On March 6, 2014 Pope Francis praised Pope Paul VI’s 1968 encyclical Humanae Vitae, which had famously reiterated the traditional Christian teaching against contraception, hailing it as “prophetic” and praised Paul VI’s “genius.”
Paul VI, he said, “had the courage to place himself against the majority, defending the moral discipline, exercising a culture brake, opposing present and future neo-Malthusianism.”
In both January 2014 and December 2013, Pope Francis spoke of abortion using the concept of “the throwaway culture.”
“Unfortunately, what is thrown away is not only food and dispensable objects, but often human beings themselves, who are discarded as ‘unnecessary’,” he said in January. “For example, it is frightful even to think there are children, victims of abortion, who will never see the light of day”
In December, he warned that the “throwaway culture” risks becoming “the dominant mentality,” adding that, “the victims of such a culture are precisely the weakest and most fragile human beings – the unborn, the poorest people, sick elderly people, gravely disabled people... who are in danger of being ‘thrown out,’ expelled from a machine that must be efficient at all costs.”
On November 26, the Pope released The Gospel of Joy, his first apostolic exhortation. In it the Holy Father addressed abortion, writing, “the Church cannot be expected to change her position on this question.”
“Among the vulnerable for whom the Church wishes to care with particular love and concern are unborn children, the most defenceless and innocent among us.” He lamented that, “Nowadays efforts are made to deny them their human dignity and to do with them whatever one pleases, taking their lives and passing laws preventing anyone from standing in the way of this.”
“I want to be completely honest in this regard. This is not something subject to alleged reforms or ‘modernizations’,” he said.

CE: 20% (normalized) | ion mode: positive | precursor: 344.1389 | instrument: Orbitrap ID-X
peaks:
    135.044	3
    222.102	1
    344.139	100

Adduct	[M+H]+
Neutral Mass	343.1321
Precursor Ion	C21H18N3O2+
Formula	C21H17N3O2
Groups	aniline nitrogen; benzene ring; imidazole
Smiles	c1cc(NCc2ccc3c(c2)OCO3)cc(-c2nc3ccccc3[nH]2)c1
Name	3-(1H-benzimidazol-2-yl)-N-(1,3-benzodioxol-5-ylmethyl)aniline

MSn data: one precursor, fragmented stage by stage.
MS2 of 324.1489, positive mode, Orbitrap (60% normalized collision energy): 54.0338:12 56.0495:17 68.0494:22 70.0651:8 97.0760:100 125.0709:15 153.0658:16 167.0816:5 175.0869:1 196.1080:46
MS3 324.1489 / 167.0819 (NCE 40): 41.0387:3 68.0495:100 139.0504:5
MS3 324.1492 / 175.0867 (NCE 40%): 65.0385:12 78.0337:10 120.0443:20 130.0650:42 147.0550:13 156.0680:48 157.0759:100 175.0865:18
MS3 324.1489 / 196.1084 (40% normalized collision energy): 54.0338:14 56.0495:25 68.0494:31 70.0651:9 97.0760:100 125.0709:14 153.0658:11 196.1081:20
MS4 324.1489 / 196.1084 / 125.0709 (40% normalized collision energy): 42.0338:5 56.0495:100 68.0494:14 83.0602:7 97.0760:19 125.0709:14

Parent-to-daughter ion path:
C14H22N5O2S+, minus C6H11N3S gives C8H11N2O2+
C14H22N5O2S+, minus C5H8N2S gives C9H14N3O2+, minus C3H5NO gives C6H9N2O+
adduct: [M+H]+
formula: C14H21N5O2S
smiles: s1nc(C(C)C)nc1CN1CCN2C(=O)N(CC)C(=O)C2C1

“Frequently, as a way of ridiculing the Church’s effort to defend their lives, attempts are made to present her position as ideological, obscurantist and conservative. Yet this defence of unborn life is closely linked to the defence of each and every other human right.”
“It is not ‘progressive’ to try to resolve problems by eliminating a human life,” he wrote.
In a Nov 18 homily he warned similarly against the desire to “be like everyone else” and what he called an “adolescent progressivism”. “Lord,” the pope prayed, “give me the discernment to recognize the subtle conspiracies of worldliness that lead us to negotiate our values and our faith.”
In October the pope’s gesture was stronger than words. He received a former abortionist who surrendered the tools of his trade to the Holy Father. According to the former abortionist, Pope Francis said to him, “This evening I will pray. This [the instruments] I have to bring with me to my room to Santa Marta.”
“Then he laid his hands on me, and said, ‘You are blessed and fight for life.”
On September 13, 2013 Pope Francis said the Church offers the world a vision of the family, founded in the Scriptures, that presents “unity in the difference between man and woman, and the fruitfulness of this complementarity, and we recognize it as an asset for all, as the first natural society.”
“The family understood in this way remains the first and principle building block of society and of an economy on a human scale,” he said. He added that the “consequences” of family policy and breakdown “touch upon the various areas of the life of a society and a country.”
Going by the pope’s example, it seems priests might want to raise life and family issues in their homilies at least once a month. If they want to avoid the hot-button words, so be it, as long as they clearly spell out what they mean. Hopefully they too will have the courage to be blunt in challenging the faithful to be open to life and family.